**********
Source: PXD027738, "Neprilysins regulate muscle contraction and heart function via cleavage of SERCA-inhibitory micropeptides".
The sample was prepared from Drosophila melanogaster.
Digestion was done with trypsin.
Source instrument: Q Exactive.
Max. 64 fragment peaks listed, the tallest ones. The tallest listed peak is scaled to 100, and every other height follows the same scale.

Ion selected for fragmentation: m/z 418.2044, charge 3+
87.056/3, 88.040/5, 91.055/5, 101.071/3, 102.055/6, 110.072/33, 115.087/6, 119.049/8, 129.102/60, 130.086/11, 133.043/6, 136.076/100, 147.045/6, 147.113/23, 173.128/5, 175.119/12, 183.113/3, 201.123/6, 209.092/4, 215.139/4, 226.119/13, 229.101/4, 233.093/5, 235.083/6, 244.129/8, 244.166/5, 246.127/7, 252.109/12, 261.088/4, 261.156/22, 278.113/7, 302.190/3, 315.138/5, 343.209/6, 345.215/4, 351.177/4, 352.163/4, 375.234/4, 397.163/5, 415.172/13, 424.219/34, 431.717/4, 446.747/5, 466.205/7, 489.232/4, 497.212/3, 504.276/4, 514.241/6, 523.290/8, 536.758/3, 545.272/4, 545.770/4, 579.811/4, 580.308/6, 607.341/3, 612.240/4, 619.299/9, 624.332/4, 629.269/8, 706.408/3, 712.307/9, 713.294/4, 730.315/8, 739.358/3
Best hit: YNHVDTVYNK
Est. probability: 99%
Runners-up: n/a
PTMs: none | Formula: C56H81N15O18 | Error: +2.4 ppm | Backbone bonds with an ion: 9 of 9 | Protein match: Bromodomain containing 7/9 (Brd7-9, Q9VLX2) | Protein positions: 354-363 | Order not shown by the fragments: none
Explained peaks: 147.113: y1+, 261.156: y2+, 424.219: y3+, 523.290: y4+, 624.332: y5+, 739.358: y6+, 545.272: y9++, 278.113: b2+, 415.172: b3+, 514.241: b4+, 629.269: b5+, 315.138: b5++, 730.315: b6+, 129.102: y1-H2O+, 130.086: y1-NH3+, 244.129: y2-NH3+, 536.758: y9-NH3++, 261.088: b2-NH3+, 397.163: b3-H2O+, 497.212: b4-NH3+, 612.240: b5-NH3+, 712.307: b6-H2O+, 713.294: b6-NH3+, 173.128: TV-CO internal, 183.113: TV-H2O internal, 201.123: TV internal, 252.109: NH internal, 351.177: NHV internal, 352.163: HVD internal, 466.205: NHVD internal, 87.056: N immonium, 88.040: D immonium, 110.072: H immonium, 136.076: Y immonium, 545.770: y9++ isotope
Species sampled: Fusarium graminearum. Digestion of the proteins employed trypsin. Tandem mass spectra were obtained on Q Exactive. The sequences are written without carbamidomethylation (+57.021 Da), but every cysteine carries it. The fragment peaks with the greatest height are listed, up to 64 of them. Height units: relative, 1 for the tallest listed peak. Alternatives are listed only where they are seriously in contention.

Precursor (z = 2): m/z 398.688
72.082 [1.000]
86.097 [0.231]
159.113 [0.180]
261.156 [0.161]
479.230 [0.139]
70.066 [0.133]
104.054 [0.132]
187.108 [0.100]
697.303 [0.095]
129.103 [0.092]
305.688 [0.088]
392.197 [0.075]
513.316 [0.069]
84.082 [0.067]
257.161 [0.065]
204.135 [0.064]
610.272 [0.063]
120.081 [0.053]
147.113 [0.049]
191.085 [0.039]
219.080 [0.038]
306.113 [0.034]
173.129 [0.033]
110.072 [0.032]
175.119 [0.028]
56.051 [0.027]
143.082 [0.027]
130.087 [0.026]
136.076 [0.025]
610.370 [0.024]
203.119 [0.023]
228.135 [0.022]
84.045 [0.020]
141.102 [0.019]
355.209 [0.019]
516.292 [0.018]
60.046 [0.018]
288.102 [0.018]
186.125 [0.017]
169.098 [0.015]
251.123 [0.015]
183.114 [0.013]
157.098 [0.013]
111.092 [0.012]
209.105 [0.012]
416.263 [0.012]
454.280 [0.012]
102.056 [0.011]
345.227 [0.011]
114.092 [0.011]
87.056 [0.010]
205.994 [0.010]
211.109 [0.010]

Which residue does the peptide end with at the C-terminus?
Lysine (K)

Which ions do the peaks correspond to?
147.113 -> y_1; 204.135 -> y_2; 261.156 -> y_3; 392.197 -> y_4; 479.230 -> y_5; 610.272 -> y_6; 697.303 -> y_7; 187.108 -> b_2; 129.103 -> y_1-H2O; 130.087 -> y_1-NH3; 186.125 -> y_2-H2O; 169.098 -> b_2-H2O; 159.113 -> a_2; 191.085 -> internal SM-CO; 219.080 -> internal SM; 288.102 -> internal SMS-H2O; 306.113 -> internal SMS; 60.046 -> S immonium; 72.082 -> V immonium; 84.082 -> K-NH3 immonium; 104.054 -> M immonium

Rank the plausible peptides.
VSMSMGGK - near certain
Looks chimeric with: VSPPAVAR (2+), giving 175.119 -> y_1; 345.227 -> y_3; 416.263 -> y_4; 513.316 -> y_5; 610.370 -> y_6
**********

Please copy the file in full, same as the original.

Source: PXD027738, "Neprilysins regulate muscle contraction and heart function via cleavage of SERCA-inhibitory micropeptides".
The sample was prepared from Drosophila melanogaster.
Digestion was done with trypsin.
Source instrument: Q Exactive.
Max. 64 fragment peaks listed, the tallest ones. The tallest listed peak is scaled to 100, and every other height follows the same scale.

Ion selected for fragmentation: m/z 418.2044, charge 3+
87.056/3, 88.040/5, 91.055/5, 101.071/3, 102.055/6, 110.072/33, 115.087/6, 119.049/8, 129.102/60, 130.086/11, 133.043/6, 136.076/100, 147.045/6, 147.113/23, 173.128/5, 175.119/12, 183.113/3, 201.123/6, 209.092/4, 215.139/4, 226.119/13, 229.101/4, 233.093/5, 235.083/6, 244.129/8, 244.166/5, 246.127/7, 252.109/12, 261.088/4, 261.156/22, 278.113/7, 302.190/3, 315.138/5, 343.209/6, 345.215/4, 351.177/4, 352.163/4, 375.234/4, 397.163/5, 415.172/13, 424.219/34, 431.717/4, 446.747/5, 466.205/7, 489.232/4, 497.212/3, 504.276/4, 514.241/6, 523.290/8, 536.758/3, 545.272/4, 545.770/4, 579.811/4, 580.308/6, 607.341/3, 612.240/4, 619.299/9, 624.332/4, 629.269/8, 706.408/3, 712.307/9, 713.294/4, 730.315/8, 739.358/3
Best hit: YNHVDTVYNK
Est. probability: 99%
Runners-up: n/a
PTMs: none | Formula: C56H81N15O18 | Error: +2.4 ppm | Backbone bonds with an ion: 9 of 9 | Protein match: Bromodomain containing 7/9 (Brd7-9, Q9VLX2) | Protein positions: 354-363 | Order not shown by the fragments: none
Explained peaks: 147.113: y1+, 261.156: y2+, 424.219: y3+, 523.290: y4+, 624.332: y5+, 739.358: y6+, 545.272: y9++, 278.113: b2+, 415.172: b3+, 514.241: b4+, 629.269: b5+, 315.138: b5++, 730.315: b6+, 129.102: y1-H2O+, 130.086: y1-NH3+, 244.129: y2-NH3+, 536.758: y9-NH3++, 261.088: b2-NH3+, 397.163: b3-H2O+, 497.212: b4-NH3+, 612.240: b5-NH3+, 712.307: b6-H2O+, 713.294: b6-NH3+, 173.128: TV-CO internal, 183.113: TV-H2O internal, 201.123: TV internal, 252.109: NH internal, 351.177: NHV internal, 352.163: HVD internal, 466.205: NHVD internal, 87.056: N immonium, 88.040: D immonium, 110.072: H immonium, 136.076: Y immonium, 545.770: y9++ isotope
Species sampled: Fusarium graminearum. Digestion of the proteins employed trypsin. Tandem mass spectra were obtained on Q Exactive. The sequences are written without carbamidomethylation (+57.021 Da), but every cysteine carries it. The fragment peaks with the greatest height are listed, up to 64 of them. Height units: relative, 1 for the tallest listed peak. Alternatives are listed only where they are seriously in contention.

Precursor (z = 2): m/z 398.688
72.082 [1.000]
86.097 [0.231]
159.113 [0.180]
261.156 [0.161]
479.230 [0.139]
70.066 [0.133]
104.054 [0.132]
187.108 [0.100]
697.303 [0.095]
129.103 [0.092]
305.688 [0.088]
392.197 [0.075]
513.316 [0.069]
84.082 [0.067]
257.161 [0.065]
204.135 [0.064]
610.272 [0.063]
120.081 [0.053]
147.113 [0.049]
191.085 [0.039]
219.080 [0.038]
306.113 [0.034]
173.129 [0.033]
110.072 [0.032]
175.119 [0.028]
56.051 [0.027]
143.082 [0.027]
130.087 [0.026]
136.076 [0.025]
610.370 [0.024]
203.119 [0.023]
228.135 [0.022]
84.045 [0.020]
141.102 [0.019]
355.209 [0.019]
516.292 [0.018]
60.046 [0.018]
288.102 [0.018]
186.125 [0.017]
169.098 [0.015]
251.123 [0.015]
183.114 [0.013]
157.098 [0.013]
111.092 [0.012]
209.105 [0.012]
416.263 [0.012]
454.280 [0.012]
102.056 [0.011]
345.227 [0.011]
114.092 [0.011]
87.056 [0.010]
205.994 [0.010]
211.109 [0.010]

Which residue does the peptide end with at the C-terminus?
Lysine (K)

Which ions do the peaks correspond to?
147.113 -> y_1; 204.135 -> y_2; 261.156 -> y_3; 392.197 -> y_4; 479.230 -> y_5; 610.272 -> y_6; 697.303 -> y_7; 187.108 -> b_2; 129.103 -> y_1-H2O; 130.087 -> y_1-NH3; 186.125 -> y_2-H2O; 169.098 -> b_2-H2O; 159.113 -> a_2; 191.085 -> internal SM-CO; 219.080 -> internal SM; 288.102 -> internal SMS-H2O; 306.113 -> internal SMS; 60.046 -> S immonium; 72.082 -> V immonium; 84.082 -> K-NH3 immonium; 104.054 -> M immonium

Rank the plausible peptides.
VSMSMGGK - near certain
Looks chimeric with: VSPPAVAR (2+), giving 175.119 -> y_1; 345.227 -> y_3; 416.263 -> y_4; 513.316 -> y_5; 610.370 -> y_6